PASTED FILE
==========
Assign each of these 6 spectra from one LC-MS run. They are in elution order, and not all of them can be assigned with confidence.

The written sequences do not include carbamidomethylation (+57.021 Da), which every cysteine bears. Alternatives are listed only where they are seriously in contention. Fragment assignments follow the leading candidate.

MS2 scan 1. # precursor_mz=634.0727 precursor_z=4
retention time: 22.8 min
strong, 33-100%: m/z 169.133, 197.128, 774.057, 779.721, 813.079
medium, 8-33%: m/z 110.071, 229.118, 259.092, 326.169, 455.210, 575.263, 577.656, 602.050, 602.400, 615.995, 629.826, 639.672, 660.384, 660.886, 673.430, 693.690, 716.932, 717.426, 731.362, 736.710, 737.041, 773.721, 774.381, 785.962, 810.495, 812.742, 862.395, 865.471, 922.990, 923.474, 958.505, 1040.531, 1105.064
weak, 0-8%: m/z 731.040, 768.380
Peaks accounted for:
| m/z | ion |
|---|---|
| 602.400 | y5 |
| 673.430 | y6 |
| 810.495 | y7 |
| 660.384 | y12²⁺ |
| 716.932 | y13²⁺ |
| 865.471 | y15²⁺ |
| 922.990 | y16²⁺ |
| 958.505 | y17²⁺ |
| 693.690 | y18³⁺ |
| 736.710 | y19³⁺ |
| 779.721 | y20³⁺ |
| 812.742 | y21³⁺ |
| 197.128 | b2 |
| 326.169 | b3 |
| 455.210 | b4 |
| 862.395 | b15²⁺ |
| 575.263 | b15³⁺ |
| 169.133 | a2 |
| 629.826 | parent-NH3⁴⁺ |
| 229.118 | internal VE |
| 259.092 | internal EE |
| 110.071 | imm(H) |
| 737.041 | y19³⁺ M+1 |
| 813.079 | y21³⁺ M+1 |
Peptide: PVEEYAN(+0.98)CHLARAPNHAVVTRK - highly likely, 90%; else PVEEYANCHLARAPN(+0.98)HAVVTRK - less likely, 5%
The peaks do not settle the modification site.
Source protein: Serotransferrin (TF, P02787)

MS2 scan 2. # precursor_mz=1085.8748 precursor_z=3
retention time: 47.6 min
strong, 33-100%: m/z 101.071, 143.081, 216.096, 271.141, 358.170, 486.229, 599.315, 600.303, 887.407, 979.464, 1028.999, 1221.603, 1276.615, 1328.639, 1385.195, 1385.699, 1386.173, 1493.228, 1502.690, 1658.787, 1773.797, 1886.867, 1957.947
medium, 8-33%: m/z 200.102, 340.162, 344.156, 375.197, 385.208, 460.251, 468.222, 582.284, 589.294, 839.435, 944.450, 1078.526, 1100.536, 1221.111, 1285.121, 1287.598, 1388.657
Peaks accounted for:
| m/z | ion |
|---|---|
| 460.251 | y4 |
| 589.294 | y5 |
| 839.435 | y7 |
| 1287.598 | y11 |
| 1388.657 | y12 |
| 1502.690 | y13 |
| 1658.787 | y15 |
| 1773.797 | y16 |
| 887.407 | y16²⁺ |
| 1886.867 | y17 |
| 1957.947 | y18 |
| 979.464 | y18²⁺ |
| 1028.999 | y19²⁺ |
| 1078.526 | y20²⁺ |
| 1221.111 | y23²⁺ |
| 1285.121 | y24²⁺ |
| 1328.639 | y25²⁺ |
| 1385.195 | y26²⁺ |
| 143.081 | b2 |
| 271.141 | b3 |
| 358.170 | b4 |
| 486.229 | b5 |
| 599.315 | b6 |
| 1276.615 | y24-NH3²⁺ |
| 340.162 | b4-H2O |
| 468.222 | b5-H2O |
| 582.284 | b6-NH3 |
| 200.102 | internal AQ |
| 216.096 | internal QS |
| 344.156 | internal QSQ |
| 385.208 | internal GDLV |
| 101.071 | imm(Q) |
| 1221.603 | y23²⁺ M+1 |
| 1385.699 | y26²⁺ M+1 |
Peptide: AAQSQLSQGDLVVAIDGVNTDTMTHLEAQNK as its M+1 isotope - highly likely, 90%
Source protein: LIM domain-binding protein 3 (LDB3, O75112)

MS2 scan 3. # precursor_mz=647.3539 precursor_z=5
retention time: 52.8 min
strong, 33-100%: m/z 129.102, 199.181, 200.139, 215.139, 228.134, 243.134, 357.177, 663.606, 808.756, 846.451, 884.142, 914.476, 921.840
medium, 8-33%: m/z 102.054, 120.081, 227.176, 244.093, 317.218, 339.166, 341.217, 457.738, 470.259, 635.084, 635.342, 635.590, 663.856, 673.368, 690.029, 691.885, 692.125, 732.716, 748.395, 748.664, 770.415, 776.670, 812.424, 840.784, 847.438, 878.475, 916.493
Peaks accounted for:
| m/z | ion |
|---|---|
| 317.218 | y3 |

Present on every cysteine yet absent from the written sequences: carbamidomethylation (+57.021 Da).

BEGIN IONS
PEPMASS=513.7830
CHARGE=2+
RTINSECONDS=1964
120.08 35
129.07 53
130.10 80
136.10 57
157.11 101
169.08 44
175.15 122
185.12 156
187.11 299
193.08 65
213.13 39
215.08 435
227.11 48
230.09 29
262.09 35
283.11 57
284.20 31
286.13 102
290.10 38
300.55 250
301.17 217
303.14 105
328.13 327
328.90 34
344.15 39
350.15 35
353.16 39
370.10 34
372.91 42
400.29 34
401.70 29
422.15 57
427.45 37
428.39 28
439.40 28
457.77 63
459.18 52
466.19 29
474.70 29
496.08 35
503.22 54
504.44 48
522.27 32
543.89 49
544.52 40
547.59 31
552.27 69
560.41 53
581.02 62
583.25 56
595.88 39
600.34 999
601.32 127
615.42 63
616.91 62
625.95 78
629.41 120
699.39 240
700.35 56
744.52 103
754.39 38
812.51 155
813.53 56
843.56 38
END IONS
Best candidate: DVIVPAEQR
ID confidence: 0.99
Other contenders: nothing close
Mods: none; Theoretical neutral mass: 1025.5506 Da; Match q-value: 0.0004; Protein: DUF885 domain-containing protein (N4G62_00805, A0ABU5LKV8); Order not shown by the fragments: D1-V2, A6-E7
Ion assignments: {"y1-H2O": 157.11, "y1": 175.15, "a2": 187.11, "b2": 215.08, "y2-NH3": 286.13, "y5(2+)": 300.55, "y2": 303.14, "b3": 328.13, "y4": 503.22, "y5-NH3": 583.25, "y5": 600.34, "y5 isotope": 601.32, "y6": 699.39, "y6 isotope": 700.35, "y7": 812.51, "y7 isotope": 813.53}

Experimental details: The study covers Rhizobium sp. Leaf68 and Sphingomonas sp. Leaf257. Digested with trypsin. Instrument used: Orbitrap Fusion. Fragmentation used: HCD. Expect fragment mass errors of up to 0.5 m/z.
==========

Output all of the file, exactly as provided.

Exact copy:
Assign each of these 6 spectra from one LC-MS run. They are in elution order, and not all of them can be assigned with confidence.

The written sequences do not include carbamidomethylation (+57.021 Da), which every cysteine bears. Alternatives are listed only where they are seriously in contention. Fragment assignments follow the leading candidate.

MS2 scan 1. # precursor_mz=634.0727 precursor_z=4
retention time: 22.8 min
strong, 33-100%: m/z 169.133, 197.128, 774.057, 779.721, 813.079
medium, 8-33%: m/z 110.071, 229.118, 259.092, 326.169, 455.210, 575.263, 577.656, 602.050, 602.400, 615.995, 629.826, 639.672, 660.384, 660.886, 673.430, 693.690, 716.932, 717.426, 731.362, 736.710, 737.041, 773.721, 774.381, 785.962, 810.495, 812.742, 862.395, 865.471, 922.990, 923.474, 958.505, 1040.531, 1105.064
weak, 0-8%: m/z 731.040, 768.380
Peaks accounted for:
| m/z | ion |
|---|---|
| 602.400 | y5 |
| 673.430 | y6 |
| 810.495 | y7 |
| 660.384 | y12²⁺ |
| 716.932 | y13²⁺ |
| 865.471 | y15²⁺ |
| 922.990 | y16²⁺ |
| 958.505 | y17²⁺ |
| 693.690 | y18³⁺ |
| 736.710 | y19³⁺ |
| 779.721 | y20³⁺ |
| 812.742 | y21³⁺ |
| 197.128 | b2 |
| 326.169 | b3 |
| 455.210 | b4 |
| 862.395 | b15²⁺ |
| 575.263 | b15³⁺ |
| 169.133 | a2 |
| 629.826 | parent-NH3⁴⁺ |
| 229.118 | internal VE |
| 259.092 | internal EE |
| 110.071 | imm(H) |
| 737.041 | y19³⁺ M+1 |
| 813.079 | y21³⁺ M+1 |
Peptide: PVEEYAN(+0.98)CHLARAPNHAVVTRK - highly likely, 90%; else PVEEYANCHLARAPN(+0.98)HAVVTRK - less likely, 5%
The peaks do not settle the modification site.
Source protein: Serotransferrin (TF, P02787)

MS2 scan 2. # precursor_mz=1085.8748 precursor_z=3
retention time: 47.6 min
strong, 33-100%: m/z 101.071, 143.081, 216.096, 271.141, 358.170, 486.229, 599.315, 600.303, 887.407, 979.464, 1028.999, 1221.603, 1276.615, 1328.639, 1385.195, 1385.699, 1386.173, 1493.228, 1502.690, 1658.787, 1773.797, 1886.867, 1957.947
medium, 8-33%: m/z 200.102, 340.162, 344.156, 375.197, 385.208, 460.251, 468.222, 582.284, 589.294, 839.435, 944.450, 1078.526, 1100.536, 1221.111, 1285.121, 1287.598, 1388.657
Peaks accounted for:
| m/z | ion |
|---|---|
| 460.251 | y4 |
| 589.294 | y5 |
| 839.435 | y7 |
| 1287.598 | y11 |
| 1388.657 | y12 |
| 1502.690 | y13 |
| 1658.787 | y15 |
| 1773.797 | y16 |
| 887.407 | y16²⁺ |
| 1886.867 | y17 |
| 1957.947 | y18 |
| 979.464 | y18²⁺ |
| 1028.999 | y19²⁺ |
| 1078.526 | y20²⁺ |
| 1221.111 | y23²⁺ |
| 1285.121 | y24²⁺ |
| 1328.639 | y25²⁺ |
| 1385.195 | y26²⁺ |
| 143.081 | b2 |
| 271.141 | b3 |
| 358.170 | b4 |
| 486.229 | b5 |
| 599.315 | b6 |
| 1276.615 | y24-NH3²⁺ |
| 340.162 | b4-H2O |
| 468.222 | b5-H2O |
| 582.284 | b6-NH3 |
| 200.102 | internal AQ |
| 216.096 | internal QS |
| 344.156 | internal QSQ |
| 385.208 | internal GDLV |
| 101.071 | imm(Q) |
| 1221.603 | y23²⁺ M+1 |
| 1385.699 | y26²⁺ M+1 |
Peptide: AAQSQLSQGDLVVAIDGVNTDTMTHLEAQNK as its M+1 isotope - highly likely, 90%
Source protein: LIM domain-binding protein 3 (LDB3, O75112)

MS2 scan 3. # precursor_mz=647.3539 precursor_z=5
retention time: 52.8 min
strong, 33-100%: m/z 129.102, 199.181, 200.139, 215.139, 228.134, 243.134, 357.177, 663.606, 808.756, 846.451, 884.142, 914.476, 921.840
medium, 8-33%: m/z 102.054, 120.081, 227.176, 244.093, 317.218, 339.166, 341.217, 457.738, 470.259, 635.084, 635.342, 635.590, 663.856, 673.368, 690.029, 691.885, 692.125, 732.716, 748.395, 748.664, 770.415, 776.670, 812.424, 840.784, 847.438, 878.475, 916.493
Peaks accounted for:
| m/z | ion |
|---|---|
| 317.218 | y3 |

Present on every cysteine yet absent from the written sequences: carbamidomethylation (+57.021 Da).

BEGIN IONS
PEPMASS=513.7830
CHARGE=2+
RTINSECONDS=1964
120.08 35
129.07 53
130.10 80
136.10 57
157.11 101
169.08 44
175.15 122
185.12 156
187.11 299
193.08 65
213.13 39
215.08 435
227.11 48
230.09 29
262.09 35
283.11 57
284.20 31
286.13 102
290.10 38
300.55 250
301.17 217
303.14 105
328.13 327
328.90 34
344.15 39
350.15 35
353.16 39
370.10 34
372.91 42
400.29 34
401.70 29
422.15 57
427.45 37
428.39 28
439.40 28
457.77 63
459.18 52
466.19 29
474.70 29
496.08 35
503.22 54
504.44 48
522.27 32
543.89 49
544.52 40
547.59 31
552.27 69
560.41 53
581.02 62
583.25 56
595.88 39
600.34 999
601.32 127
615.42 63
616.91 62
625.95 78
629.41 120
699.39 240
700.35 56
744.52 103
754.39 38
812.51 155
813.53 56
843.56 38
END IONS
Best candidate: DVIVPAEQR
ID confidence: 0.99
Other contenders: nothing close
Mods: none; Theoretical neutral mass: 1025.5506 Da; Match q-value: 0.0004; Protein: DUF885 domain-containing protein (N4G62_00805, A0ABU5LKV8); Order not shown by the fragments: D1-V2, A6-E7
Ion assignments: {"y1-H2O": 157.11, "y1": 175.15, "a2": 187.11, "b2": 215.08, "y2-NH3": 286.13, "y5(2+)": 300.55, "y2": 303.14, "b3": 328.13, "y4": 503.22, "y5-NH3": 583.25, "y5": 600.34, "y5 isotope": 601.32, "y6": 699.39, "y6 isotope": 700.35, "y7": 812.51, "y7 isotope": 813.53}

Experimental details: The study covers Rhizobium sp. Leaf68 and Sphingomonas sp. Leaf257. Digested with trypsin. Instrument used: Orbitrap Fusion. Fragmentation used: HCD. Expect fragment mass errors of up to 0.5 m/z.